Four years ago, a police officer by the name of Norman Sanders started the SSISD Fishing Club. First starting with SSMS, it has now spread to include the High School and is now part of a the Texas High School Bass Association.
“About four years ago, I went to the school board,” Officer Sanders said. “I talked to Patsy Bolten and to Branden Reed about starting a fishing club, and they agreed that I could. I announced it at the Middle School first, and then I brought the High School along. Our first year we had four people and now we have about 24.”
When the Texas High School Bass Association first started, only a handful of schools were involved. Now the Association has dramatically grown to include close to 200 students in North-East Texas alone.
“We started this association of April of 2013,” Officer Sanders said. ” In April of 2013, there were six schools that had clubs in north-east Texas, Sulphur Springs was one of those six. In April of 2013, all six club founders met at a Mexican food restaurant in Canton, Texas. From that meeting we started an association and we called that association the Texas High School Bass Association. Those six teams are now 69 high schools that are involved.”
As what was expected, the Fishing Association had a rocky start when it first began. Having only a few students and volunteers, it was evident it wasn’t off to a running start.
“A lot of the schools, when they first started out, had only a handful of boat captains that were willing to do it,” Officer Sanders said. “We’d get the kids out on the lake and a lot of the kids didn’t have a lot of experience. Of course, you don’t have to have a lot of experience, because part of the Fishing Club is to learning how to fish in a tournament environment.”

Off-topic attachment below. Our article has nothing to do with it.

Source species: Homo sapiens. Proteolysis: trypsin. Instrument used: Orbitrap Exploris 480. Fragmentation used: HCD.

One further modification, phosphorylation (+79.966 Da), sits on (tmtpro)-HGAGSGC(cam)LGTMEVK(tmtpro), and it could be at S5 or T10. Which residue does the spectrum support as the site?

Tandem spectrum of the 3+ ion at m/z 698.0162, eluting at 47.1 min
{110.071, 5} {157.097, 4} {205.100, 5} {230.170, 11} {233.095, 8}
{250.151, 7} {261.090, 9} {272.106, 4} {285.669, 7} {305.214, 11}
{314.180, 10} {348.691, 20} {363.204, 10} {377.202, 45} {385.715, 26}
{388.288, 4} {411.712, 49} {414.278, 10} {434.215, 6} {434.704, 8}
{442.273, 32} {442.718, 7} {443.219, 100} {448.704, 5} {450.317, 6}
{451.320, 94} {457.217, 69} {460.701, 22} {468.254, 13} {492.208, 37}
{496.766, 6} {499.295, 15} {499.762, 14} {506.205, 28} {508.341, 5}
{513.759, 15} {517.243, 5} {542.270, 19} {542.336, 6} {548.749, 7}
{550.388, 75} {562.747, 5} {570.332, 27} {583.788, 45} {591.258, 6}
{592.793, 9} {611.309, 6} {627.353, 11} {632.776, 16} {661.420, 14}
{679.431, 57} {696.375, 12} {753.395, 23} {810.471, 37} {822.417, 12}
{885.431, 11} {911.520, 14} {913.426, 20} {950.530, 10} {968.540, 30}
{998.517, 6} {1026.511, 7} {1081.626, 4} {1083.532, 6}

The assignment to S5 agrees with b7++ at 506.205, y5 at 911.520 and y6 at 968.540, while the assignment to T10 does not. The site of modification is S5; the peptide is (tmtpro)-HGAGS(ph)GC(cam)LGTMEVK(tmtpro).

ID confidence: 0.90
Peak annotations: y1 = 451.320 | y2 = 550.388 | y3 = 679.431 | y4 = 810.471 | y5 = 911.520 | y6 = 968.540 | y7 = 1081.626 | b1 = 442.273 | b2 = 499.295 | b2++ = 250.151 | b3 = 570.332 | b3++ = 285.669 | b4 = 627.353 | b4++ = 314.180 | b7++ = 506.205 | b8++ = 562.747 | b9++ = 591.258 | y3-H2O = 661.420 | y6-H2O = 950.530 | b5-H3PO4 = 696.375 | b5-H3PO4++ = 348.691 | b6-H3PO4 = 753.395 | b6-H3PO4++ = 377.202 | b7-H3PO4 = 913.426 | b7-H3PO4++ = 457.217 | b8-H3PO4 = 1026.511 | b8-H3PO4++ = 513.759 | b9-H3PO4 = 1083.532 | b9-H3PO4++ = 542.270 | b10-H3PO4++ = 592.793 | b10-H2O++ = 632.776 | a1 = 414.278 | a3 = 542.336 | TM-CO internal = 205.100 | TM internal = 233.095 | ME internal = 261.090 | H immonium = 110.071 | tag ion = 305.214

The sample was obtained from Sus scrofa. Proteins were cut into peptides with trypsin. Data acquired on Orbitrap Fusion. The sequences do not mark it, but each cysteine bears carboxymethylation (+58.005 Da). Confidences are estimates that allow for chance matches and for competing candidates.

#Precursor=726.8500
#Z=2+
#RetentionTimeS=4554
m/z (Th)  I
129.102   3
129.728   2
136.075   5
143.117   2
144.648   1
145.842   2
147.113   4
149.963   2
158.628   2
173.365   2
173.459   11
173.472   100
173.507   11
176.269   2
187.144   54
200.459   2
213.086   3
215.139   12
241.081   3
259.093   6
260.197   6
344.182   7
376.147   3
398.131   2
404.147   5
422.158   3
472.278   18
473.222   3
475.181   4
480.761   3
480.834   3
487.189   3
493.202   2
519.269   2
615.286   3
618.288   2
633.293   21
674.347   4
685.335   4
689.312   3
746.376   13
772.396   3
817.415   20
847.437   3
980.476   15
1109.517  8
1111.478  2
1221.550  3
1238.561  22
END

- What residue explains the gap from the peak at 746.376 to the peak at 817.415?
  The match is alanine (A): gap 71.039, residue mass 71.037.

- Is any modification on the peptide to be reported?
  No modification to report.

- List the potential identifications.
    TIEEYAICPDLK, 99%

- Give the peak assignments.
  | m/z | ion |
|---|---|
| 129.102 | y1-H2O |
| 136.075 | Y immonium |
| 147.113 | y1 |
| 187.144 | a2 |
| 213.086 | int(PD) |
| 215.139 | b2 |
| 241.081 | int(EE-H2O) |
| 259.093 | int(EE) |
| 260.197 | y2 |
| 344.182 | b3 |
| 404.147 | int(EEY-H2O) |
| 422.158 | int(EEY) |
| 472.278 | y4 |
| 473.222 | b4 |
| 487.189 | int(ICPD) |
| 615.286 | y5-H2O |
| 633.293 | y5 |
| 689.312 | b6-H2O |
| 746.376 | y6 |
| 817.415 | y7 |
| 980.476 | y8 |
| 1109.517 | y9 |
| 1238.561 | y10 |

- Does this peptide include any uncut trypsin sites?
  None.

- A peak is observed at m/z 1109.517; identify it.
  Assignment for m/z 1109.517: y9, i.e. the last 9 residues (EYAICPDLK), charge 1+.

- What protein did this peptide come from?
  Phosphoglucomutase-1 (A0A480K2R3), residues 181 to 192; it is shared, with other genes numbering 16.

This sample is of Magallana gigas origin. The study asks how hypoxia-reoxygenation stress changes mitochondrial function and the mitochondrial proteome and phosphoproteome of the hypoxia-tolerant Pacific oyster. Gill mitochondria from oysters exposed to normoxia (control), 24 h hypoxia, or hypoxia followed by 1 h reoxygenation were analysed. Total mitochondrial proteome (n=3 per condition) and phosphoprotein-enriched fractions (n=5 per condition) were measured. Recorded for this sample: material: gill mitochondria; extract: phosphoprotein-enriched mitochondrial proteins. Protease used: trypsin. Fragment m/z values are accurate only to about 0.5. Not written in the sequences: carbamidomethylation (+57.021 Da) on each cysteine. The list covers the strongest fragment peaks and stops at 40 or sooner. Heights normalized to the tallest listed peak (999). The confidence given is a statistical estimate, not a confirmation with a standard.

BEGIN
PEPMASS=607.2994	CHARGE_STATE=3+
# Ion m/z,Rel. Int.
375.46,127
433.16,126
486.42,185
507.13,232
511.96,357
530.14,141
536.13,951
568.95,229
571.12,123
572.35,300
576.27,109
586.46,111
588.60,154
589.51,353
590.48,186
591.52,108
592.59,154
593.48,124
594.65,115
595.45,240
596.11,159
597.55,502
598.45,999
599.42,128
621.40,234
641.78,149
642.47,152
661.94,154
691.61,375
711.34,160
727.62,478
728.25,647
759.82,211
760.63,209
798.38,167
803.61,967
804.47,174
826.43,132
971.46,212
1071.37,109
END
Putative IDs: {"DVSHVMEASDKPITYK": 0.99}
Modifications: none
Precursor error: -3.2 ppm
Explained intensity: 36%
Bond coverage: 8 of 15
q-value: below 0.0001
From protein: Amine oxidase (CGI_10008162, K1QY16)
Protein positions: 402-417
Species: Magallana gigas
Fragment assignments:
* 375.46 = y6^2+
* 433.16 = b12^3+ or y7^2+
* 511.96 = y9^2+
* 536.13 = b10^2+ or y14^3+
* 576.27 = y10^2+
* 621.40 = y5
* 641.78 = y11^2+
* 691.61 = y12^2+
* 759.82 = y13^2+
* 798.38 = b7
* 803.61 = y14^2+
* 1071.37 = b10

Unlike other sports in SSISD, the Fishing Team has no field or designated area in which to practice. Instead, they must find their own ways to practice as a team outside school property and school hours.
“A boat captain, which is a volunteer, takes the high school kids out fishing,” Officer Sanders said. “They use his boat, gasoline, and tow vehicle , and he teachers them as much as he possibly can during the day, which is an eight hour fishing day. You fish for eight straight hours and the boat captains on occasion will take the kids out before a tournament to do what we call a pre fishing tournament, they practice and try to get a pattern for what the fish are doing and then we decide what we need to do to catch them.”
Compared to its first year, the SSISD Fishing Club has a lot of success, especially this year. They have been celebrating a number of accomplishments, one of which is a first for SSISD history.
” This year we’ve been very successful, I have two boys that started out in my junior high club and they grew into the high school, Braden Katchinska and Matt Reynolds, they were very successful and they came in this last year fourth place overall for Angler of the Year,” Officer Sanders said. “They qualified as a result of that for a skeeter boat-owners Pick Six tournament where they pick six of the best teams from the Texas High School Bass Association, which we are a part of, and they pick six teams from the South-East Association, and six from F.A.N(Faith Anglers Network) which is stationed around Austin. Our association came in first place and Mason Maeker and Braden Katchinska have a first place trophy at the High School. Now that is a first ever, in the history of SSISD, that there’s going to be a trophy in a trophy case for bass fishing.”
For the members of the THSBA, fishing has become a normal part of their lives. Those here at Sulphur Springs continue to compete against schools across Texas, hoping to spread awareness of their love for the sport.
” I think that fishing is one of the best things that you can do ,” Officer Sanders said. ” It teaches patience, discipline, even things you don’t know you’re even learning. There’s a little geometry, there’s a little biology, there’s a little meteorology, there’s even a lot of geography in fishing. So all of these things combine together, and it teaches you really subtlety and they learn by being there, and it gives them an appreciation for the outdoors and for school.”